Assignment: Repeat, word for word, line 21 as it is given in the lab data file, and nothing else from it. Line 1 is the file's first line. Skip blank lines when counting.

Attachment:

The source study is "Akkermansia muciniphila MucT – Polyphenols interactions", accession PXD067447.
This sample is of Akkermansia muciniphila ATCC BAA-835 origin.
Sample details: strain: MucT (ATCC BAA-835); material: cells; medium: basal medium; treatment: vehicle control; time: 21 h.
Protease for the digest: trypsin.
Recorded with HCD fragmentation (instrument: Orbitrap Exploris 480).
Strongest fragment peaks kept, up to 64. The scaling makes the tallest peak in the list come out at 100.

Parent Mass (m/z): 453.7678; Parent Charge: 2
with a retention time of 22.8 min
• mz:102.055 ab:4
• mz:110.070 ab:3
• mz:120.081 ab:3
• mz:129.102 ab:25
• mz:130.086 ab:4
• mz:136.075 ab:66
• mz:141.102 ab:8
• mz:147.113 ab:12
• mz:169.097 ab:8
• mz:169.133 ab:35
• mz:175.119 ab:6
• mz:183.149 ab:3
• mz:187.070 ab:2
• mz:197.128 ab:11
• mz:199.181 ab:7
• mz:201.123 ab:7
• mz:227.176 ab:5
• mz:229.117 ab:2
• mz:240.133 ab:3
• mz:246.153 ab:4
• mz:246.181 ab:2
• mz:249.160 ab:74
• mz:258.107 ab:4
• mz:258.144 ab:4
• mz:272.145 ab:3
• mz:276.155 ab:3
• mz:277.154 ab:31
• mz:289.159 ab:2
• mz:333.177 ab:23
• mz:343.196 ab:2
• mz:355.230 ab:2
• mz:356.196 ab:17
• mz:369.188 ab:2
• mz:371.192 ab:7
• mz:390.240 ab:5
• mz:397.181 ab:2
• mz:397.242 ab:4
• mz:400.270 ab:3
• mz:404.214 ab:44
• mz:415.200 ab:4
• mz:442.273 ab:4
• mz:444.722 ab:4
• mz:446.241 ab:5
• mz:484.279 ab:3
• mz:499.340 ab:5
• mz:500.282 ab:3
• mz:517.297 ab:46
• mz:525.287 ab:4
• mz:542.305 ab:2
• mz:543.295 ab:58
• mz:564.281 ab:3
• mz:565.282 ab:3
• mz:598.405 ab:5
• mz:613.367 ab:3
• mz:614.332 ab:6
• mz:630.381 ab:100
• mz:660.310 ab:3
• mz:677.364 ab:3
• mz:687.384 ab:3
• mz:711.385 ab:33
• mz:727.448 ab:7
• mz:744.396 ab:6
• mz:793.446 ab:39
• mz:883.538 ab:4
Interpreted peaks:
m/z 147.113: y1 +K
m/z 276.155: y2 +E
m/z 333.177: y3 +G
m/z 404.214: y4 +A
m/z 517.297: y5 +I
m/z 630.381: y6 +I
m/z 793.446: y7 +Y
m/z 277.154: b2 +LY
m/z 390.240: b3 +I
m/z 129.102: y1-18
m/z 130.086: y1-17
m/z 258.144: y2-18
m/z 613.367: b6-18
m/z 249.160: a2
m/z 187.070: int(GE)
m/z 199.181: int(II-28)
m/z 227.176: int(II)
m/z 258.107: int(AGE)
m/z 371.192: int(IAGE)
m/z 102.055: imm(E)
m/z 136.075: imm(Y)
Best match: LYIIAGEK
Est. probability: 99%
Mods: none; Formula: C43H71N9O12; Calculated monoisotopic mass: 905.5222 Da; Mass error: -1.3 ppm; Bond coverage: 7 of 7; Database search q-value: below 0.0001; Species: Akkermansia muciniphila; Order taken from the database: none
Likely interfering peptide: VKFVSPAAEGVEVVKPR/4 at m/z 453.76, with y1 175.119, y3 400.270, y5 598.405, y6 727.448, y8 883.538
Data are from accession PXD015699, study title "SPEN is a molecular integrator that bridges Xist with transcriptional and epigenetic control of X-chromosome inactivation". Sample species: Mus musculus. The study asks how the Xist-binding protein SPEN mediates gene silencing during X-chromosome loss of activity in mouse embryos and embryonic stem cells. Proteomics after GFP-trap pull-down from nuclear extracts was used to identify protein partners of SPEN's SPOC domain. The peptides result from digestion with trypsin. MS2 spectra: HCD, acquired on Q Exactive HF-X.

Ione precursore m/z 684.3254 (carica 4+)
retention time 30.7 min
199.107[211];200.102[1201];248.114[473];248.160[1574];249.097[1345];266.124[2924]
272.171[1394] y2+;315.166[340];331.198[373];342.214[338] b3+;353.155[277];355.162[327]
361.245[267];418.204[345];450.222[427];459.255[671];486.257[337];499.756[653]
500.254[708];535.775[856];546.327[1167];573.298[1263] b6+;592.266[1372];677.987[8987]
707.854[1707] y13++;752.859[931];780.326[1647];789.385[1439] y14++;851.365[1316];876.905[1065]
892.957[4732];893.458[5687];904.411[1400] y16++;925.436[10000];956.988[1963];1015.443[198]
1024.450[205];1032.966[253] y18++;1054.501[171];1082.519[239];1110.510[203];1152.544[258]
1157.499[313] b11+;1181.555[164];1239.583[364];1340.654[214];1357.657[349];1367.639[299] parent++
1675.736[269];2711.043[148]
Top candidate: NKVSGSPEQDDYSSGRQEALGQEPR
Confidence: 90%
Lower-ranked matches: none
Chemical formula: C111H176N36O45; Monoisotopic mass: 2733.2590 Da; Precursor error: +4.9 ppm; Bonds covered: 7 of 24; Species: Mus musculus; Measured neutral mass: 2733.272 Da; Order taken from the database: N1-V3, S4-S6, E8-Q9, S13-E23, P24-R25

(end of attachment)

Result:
• mz:187.070 ab:2